After the suppression of the Jacobite rebellions in the 1700s, the Scottish Highlands and Hebridean islands suffered from years of neglect and population decline, resulting in the disappearance of many small parish churches. In 1823, Parliament set up a commission to restore them and hired civil engineer Thomas Telford, who was known for his roadworks and bridges throughout Scotland, to design 43 churches.
Telford’s design called for a T-shaped church with a hexagonal pulpit placed between two windows and an unadorned exterior, and each of the 32 so-called Parliamentary Churches that were built followed his template with little variation. The Portnahaven Church, however, was one of six to raise additional funds to include a gallery.
Since its construction in 1828 by William Thompson, the Portnahaven church has retained most of the original design, and remains one of the more complete and unaltered examples of Telford’s churches, with one notable exception. The church has an additional and seemingly unnecessary second entrance on the south wall. The reason for this is said to be bad blood with the neighbors.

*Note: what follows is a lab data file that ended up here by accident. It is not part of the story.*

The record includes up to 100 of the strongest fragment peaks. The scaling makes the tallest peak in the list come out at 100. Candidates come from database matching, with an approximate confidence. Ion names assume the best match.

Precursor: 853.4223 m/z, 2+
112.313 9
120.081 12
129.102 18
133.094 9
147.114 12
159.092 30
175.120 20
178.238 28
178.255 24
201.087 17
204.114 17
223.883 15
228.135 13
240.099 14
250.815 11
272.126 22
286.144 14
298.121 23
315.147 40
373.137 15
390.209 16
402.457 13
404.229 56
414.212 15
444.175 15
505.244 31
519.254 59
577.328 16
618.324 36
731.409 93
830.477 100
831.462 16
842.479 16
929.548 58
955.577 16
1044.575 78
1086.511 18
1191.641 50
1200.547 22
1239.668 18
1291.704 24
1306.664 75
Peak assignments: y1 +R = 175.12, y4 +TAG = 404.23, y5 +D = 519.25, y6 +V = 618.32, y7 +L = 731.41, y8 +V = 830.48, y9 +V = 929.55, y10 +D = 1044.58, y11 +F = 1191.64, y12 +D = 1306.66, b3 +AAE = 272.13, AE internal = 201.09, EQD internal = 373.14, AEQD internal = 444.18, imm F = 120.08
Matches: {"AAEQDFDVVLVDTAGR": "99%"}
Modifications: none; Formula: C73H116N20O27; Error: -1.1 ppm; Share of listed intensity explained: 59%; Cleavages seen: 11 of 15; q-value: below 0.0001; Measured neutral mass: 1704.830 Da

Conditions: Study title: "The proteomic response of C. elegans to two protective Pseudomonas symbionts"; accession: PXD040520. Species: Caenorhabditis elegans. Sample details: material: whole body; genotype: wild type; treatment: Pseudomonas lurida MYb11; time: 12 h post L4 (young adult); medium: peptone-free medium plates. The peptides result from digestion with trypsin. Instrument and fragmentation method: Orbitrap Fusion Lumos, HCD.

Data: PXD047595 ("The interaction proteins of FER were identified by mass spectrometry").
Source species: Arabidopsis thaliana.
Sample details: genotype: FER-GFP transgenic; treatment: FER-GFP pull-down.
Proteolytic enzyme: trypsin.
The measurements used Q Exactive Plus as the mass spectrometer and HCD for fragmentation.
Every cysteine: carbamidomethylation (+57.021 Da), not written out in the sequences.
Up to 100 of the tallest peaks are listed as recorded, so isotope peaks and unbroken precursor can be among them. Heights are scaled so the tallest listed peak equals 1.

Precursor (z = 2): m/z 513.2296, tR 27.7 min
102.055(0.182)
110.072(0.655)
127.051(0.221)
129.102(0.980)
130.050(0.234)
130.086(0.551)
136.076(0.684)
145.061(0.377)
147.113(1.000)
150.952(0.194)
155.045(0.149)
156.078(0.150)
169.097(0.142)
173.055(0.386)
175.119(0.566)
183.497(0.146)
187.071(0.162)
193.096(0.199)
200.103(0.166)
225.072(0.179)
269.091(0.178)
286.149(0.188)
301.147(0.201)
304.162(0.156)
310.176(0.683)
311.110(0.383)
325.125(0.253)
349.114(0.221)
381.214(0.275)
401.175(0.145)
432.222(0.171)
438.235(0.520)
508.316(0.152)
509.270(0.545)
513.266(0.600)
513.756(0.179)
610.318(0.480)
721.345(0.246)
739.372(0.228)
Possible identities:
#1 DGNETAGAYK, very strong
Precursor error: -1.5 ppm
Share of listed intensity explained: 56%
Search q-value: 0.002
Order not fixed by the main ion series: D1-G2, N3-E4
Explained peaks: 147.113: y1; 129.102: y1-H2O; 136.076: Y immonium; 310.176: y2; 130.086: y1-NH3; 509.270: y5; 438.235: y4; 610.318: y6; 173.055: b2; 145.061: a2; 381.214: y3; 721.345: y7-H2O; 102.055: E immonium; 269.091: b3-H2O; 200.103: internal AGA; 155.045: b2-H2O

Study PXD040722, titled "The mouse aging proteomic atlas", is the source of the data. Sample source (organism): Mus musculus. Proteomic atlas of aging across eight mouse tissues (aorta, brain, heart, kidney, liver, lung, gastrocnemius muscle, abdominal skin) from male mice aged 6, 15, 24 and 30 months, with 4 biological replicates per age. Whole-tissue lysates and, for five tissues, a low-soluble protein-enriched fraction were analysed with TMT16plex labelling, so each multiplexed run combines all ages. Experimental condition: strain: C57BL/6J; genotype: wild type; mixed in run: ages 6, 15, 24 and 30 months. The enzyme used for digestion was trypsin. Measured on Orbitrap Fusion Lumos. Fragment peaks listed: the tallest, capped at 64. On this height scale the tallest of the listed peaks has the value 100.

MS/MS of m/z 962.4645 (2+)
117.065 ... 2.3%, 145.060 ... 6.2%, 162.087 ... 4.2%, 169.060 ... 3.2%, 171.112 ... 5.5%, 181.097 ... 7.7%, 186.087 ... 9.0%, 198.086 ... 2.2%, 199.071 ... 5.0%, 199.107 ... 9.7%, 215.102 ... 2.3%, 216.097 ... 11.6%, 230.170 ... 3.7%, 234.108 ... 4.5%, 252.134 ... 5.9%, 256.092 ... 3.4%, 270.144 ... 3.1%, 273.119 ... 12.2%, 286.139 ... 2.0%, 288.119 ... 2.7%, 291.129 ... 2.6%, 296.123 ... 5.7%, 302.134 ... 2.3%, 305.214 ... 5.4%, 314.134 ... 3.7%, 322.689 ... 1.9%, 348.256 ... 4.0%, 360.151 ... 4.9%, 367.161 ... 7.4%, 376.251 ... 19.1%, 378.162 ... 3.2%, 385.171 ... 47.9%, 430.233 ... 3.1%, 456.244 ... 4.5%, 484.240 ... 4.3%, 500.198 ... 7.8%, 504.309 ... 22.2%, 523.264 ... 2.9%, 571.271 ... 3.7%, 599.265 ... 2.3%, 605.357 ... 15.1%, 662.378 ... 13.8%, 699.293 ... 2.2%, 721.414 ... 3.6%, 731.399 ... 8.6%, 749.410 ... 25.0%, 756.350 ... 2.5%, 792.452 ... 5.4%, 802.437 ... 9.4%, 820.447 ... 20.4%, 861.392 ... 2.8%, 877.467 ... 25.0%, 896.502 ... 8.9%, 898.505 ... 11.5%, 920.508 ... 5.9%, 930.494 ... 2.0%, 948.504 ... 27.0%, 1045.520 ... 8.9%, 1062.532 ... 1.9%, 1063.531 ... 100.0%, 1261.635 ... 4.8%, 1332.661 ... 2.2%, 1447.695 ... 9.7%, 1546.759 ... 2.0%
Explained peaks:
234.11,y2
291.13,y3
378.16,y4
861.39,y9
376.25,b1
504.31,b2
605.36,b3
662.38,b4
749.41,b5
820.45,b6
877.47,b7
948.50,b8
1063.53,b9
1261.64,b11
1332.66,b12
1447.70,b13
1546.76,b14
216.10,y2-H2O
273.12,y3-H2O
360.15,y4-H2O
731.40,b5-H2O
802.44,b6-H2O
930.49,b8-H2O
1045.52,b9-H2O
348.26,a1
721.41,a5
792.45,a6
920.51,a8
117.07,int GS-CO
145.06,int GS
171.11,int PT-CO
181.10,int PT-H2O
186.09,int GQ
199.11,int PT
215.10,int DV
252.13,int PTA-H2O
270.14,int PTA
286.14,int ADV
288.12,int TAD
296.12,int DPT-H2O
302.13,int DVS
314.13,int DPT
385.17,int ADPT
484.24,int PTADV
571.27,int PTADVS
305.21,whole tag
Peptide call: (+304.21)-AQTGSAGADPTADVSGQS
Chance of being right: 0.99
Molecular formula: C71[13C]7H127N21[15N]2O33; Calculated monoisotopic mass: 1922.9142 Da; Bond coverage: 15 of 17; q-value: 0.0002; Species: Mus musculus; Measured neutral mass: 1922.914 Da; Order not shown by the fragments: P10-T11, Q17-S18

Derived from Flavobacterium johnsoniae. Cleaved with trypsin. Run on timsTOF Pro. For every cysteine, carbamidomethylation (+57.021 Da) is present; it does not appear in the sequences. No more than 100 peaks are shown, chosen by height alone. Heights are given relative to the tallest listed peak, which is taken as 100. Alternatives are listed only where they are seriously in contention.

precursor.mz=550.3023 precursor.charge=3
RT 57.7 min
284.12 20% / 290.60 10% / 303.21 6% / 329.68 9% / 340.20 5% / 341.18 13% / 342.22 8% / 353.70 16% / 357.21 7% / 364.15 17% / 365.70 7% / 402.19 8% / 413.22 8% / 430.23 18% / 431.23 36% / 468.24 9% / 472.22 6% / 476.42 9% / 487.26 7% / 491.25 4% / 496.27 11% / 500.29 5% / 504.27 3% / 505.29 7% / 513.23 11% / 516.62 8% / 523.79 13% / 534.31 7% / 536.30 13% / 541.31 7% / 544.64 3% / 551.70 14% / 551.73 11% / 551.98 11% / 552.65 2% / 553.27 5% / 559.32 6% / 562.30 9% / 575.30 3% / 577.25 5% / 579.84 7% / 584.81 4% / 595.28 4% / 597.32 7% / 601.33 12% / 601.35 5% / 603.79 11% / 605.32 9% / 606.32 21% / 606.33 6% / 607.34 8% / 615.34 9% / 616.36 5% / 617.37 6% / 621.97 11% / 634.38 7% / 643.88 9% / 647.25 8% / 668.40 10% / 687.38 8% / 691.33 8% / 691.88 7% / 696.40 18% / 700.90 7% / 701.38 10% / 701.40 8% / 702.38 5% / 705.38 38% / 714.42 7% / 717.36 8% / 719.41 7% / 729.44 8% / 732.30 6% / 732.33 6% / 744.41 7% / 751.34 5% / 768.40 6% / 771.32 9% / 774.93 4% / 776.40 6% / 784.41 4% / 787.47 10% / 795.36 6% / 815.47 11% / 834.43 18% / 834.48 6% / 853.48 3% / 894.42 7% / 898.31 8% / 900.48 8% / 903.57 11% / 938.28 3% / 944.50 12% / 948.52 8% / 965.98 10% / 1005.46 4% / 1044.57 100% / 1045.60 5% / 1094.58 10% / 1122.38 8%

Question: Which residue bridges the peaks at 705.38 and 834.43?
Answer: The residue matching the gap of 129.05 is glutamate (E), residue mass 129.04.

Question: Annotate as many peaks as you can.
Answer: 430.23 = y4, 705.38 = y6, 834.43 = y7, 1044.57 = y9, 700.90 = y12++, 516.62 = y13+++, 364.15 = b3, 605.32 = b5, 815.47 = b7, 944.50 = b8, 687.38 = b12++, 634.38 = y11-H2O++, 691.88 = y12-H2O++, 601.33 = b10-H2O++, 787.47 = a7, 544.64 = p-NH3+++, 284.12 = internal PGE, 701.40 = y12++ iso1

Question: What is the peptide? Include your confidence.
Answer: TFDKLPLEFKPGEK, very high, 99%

Port Wemyss (pronounced “weems”) is a small fishing village to the south of Portnahaven. Without a church of their own, residents of Port Wemyss would have walked a few hundred yards to the Portnahaven church, which served both of their communities. But the relationship was not always a friendly one, and the villages had a long-standing rivalry. It’s believed that congregants from the two villages didn’t want to sit together, especially at weddings. According to local legend, the church’s two doors were built so that each village had its own entrance. Due to the interior layout of the church, the congregants could have been kept separate inside the church as well.
Know Before You Go
The church is open every day, services are held on Sundays at 10am.